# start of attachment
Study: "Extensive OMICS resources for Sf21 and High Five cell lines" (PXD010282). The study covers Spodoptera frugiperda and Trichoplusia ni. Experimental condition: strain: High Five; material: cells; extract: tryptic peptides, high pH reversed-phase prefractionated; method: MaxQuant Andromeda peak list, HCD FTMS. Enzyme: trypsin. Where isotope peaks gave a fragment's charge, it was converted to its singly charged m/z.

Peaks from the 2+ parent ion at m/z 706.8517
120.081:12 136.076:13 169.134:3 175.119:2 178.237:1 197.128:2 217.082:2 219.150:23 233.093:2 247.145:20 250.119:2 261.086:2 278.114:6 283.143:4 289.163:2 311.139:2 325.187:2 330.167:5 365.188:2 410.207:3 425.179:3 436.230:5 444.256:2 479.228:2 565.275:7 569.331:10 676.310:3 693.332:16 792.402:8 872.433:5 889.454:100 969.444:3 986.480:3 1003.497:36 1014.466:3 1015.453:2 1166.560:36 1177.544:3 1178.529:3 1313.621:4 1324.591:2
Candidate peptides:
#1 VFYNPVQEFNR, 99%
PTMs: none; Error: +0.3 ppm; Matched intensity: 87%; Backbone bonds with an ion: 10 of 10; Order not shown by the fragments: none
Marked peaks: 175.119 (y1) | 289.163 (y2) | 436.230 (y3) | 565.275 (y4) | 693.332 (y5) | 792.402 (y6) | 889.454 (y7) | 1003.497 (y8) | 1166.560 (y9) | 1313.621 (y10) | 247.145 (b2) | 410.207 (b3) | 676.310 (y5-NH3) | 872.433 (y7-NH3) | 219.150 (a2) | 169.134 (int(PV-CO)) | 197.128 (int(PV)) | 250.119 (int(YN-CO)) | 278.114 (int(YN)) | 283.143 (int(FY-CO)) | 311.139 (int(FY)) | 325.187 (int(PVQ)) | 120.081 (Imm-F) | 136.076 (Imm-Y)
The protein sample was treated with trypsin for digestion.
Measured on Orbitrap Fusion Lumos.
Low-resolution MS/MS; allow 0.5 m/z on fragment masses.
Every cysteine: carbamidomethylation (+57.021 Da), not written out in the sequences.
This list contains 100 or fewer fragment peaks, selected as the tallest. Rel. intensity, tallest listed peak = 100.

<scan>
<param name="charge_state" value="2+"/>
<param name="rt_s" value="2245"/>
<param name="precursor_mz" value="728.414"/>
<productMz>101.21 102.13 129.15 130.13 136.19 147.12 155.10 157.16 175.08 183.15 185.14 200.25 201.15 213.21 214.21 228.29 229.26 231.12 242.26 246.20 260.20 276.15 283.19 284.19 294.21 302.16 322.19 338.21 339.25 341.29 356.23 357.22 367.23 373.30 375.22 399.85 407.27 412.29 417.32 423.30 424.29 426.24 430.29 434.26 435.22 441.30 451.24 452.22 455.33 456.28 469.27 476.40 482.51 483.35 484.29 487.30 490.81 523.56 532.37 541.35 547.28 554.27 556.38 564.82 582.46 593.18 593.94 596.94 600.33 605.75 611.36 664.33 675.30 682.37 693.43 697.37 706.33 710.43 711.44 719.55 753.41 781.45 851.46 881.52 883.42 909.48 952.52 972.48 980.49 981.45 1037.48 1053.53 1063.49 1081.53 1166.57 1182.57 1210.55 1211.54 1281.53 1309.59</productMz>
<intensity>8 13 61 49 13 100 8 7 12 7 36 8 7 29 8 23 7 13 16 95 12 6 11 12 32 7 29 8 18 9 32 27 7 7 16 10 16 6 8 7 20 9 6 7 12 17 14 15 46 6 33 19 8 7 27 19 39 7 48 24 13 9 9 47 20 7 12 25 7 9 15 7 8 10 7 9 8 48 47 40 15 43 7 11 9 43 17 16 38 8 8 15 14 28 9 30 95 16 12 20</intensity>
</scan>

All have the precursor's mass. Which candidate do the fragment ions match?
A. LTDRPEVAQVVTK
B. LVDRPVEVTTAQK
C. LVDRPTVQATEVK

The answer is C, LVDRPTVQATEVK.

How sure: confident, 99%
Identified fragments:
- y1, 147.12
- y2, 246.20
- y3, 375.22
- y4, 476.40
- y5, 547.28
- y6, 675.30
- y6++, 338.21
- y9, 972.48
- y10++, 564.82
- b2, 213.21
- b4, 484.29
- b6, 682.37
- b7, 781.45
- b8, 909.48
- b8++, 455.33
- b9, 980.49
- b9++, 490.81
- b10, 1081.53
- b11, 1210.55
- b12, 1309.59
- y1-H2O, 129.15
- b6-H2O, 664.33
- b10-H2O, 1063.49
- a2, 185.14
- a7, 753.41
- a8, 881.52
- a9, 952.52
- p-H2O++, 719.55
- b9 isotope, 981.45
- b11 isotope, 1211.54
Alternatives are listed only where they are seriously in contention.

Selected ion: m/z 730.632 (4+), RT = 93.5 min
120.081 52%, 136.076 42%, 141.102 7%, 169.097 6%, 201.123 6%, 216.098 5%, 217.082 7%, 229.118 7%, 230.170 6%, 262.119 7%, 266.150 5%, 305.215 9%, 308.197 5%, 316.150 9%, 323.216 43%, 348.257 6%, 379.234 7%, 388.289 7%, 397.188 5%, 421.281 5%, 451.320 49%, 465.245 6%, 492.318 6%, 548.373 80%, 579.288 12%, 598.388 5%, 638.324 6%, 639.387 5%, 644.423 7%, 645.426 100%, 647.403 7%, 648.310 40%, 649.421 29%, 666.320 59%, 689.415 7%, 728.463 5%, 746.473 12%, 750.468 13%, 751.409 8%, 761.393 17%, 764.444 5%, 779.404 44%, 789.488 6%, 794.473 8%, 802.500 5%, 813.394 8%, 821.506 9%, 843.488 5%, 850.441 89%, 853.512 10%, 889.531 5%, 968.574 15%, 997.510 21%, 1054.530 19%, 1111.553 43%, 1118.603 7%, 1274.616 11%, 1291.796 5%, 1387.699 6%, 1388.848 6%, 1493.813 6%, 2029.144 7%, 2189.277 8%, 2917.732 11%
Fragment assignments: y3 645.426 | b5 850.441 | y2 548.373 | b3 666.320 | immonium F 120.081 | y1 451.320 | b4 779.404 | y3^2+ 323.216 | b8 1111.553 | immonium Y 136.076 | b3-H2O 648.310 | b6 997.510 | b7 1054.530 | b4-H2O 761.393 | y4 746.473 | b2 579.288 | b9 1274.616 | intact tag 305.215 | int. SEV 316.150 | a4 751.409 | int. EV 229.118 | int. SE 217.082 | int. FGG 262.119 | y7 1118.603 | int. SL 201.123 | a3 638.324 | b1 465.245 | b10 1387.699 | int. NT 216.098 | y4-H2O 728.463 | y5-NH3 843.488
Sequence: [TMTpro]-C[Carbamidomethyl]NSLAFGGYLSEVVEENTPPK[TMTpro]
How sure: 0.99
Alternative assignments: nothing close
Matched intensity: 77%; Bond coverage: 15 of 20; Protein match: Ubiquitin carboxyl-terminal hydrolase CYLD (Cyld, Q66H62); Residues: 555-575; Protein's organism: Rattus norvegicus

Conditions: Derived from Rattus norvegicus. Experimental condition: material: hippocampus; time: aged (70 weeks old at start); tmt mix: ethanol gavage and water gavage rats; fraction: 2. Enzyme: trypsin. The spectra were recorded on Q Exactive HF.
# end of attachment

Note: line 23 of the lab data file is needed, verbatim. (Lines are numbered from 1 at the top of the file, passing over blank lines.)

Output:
C. LVDRPTVQATEVK